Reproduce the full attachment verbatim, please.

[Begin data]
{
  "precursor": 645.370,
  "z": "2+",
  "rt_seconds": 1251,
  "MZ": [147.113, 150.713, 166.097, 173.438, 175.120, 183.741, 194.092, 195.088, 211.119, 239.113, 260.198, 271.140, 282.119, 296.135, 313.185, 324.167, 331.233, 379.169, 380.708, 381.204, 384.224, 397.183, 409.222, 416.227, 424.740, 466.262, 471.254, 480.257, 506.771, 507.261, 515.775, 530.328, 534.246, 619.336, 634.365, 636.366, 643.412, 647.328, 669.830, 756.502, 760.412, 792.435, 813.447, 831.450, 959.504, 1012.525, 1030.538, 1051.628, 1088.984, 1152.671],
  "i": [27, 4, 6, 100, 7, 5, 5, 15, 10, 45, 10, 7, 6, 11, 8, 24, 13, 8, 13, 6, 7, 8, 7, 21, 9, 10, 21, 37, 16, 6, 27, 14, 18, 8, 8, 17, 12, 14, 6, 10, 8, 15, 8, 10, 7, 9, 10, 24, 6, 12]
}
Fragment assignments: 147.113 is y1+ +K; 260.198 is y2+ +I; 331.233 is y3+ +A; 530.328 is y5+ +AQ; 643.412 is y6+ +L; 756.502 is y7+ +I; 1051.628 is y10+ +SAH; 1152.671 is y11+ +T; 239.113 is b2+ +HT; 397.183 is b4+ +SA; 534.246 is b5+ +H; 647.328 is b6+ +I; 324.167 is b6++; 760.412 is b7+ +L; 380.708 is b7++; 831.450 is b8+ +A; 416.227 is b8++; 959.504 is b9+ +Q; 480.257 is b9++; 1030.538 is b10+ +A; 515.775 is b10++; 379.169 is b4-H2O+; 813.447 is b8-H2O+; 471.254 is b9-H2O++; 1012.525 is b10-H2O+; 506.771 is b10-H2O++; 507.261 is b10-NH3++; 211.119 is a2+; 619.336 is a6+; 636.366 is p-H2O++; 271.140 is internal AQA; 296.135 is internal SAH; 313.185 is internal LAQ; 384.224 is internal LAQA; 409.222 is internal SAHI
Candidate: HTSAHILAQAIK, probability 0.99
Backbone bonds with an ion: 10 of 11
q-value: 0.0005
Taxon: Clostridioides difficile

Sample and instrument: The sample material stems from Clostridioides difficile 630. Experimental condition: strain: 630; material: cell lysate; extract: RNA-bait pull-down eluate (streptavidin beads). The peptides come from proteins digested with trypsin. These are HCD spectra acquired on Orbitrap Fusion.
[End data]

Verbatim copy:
{
  "precursor": 645.370,
  "z": "2+",
  "rt_seconds": 1251,
  "MZ": [147.113, 150.713, 166.097, 173.438, 175.120, 183.741, 194.092, 195.088, 211.119, 239.113, 260.198, 271.140, 282.119, 296.135, 313.185, 324.167, 331.233, 379.169, 380.708, 381.204, 384.224, 397.183, 409.222, 416.227, 424.740, 466.262, 471.254, 480.257, 506.771, 507.261, 515.775, 530.328, 534.246, 619.336, 634.365, 636.366, 643.412, 647.328, 669.830, 756.502, 760.412, 792.435, 813.447, 831.450, 959.504, 1012.525, 1030.538, 1051.628, 1088.984, 1152.671],
  "i": [27, 4, 6, 100, 7, 5, 5, 15, 10, 45, 10, 7, 6, 11, 8, 24, 13, 8, 13, 6, 7, 8, 7, 21, 9, 10, 21, 37, 16, 6, 27, 14, 18, 8, 8, 17, 12, 14, 6, 10, 8, 15, 8, 10, 7, 9, 10, 24, 6, 12]
}
Fragment assignments: 147.113 is y1+ +K; 260.198 is y2+ +I; 331.233 is y3+ +A; 530.328 is y5+ +AQ; 643.412 is y6+ +L; 756.502 is y7+ +I; 1051.628 is y10+ +SAH; 1152.671 is y11+ +T; 239.113 is b2+ +HT; 397.183 is b4+ +SA; 534.246 is b5+ +H; 647.328 is b6+ +I; 324.167 is b6++; 760.412 is b7+ +L; 380.708 is b7++; 831.450 is b8+ +A; 416.227 is b8++; 959.504 is b9+ +Q; 480.257 is b9++; 1030.538 is b10+ +A; 515.775 is b10++; 379.169 is b4-H2O+; 813.447 is b8-H2O+; 471.254 is b9-H2O++; 1012.525 is b10-H2O+; 506.771 is b10-H2O++; 507.261 is b10-NH3++; 211.119 is a2+; 619.336 is a6+; 636.366 is p-H2O++; 271.140 is internal AQA; 296.135 is internal SAH; 313.185 is internal LAQ; 384.224 is internal LAQA; 409.222 is internal SAHI
Candidate: HTSAHILAQAIK, probability 0.99
Backbone bonds with an ion: 10 of 11
q-value: 0.0005
Taxon: Clostridioides difficile

Sample and instrument: The sample material stems from Clostridioides difficile 630. Experimental condition: strain: 630; material: cell lysate; extract: RNA-bait pull-down eluate (streptavidin beads). The peptides come from proteins digested with trypsin. These are HCD spectra acquired on Orbitrap Fusion.